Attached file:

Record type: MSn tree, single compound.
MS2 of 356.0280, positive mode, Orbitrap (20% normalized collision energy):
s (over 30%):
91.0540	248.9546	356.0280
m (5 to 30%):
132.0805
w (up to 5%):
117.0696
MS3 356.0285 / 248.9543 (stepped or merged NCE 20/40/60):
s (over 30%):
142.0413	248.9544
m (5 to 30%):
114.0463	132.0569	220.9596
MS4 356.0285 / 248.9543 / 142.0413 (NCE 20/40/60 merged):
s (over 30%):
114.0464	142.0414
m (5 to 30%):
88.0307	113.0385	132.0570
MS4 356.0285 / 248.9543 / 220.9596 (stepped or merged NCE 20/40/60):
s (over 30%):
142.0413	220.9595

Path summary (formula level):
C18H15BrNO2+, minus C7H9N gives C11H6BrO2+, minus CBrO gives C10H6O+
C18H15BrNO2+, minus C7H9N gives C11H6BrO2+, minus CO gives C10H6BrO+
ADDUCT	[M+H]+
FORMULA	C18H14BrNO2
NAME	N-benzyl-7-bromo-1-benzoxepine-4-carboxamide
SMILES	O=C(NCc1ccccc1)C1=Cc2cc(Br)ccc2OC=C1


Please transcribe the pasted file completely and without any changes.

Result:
Record type: MSn tree, single compound.
MS2 of 356.0280, positive mode, Orbitrap (20% normalized collision energy):
s (over 30%):
91.0540	248.9546	356.0280
m (5 to 30%):
132.0805
w (up to 5%):
117.0696
MS3 356.0285 / 248.9543 (stepped or merged NCE 20/40/60):
s (over 30%):
142.0413	248.9544
m (5 to 30%):
114.0463	132.0569	220.9596
MS4 356.0285 / 248.9543 / 142.0413 (NCE 20/40/60 merged):
s (over 30%):
114.0464	142.0414
m (5 to 30%):
88.0307	113.0385	132.0570
MS4 356.0285 / 248.9543 / 220.9596 (stepped or merged NCE 20/40/60):
s (over 30%):
142.0413	220.9595

Path summary (formula level):
C18H15BrNO2+, minus C7H9N gives C11H6BrO2+, minus CBrO gives C10H6O+
C18H15BrNO2+, minus C7H9N gives C11H6BrO2+, minus CO gives C10H6BrO+
ADDUCT	[M+H]+
FORMULA	C18H14BrNO2
NAME	N-benzyl-7-bromo-1-benzoxepine-4-carboxamide
SMILES	O=C(NCc1ccccc1)C1=Cc2cc(Br)ccc2OC=C1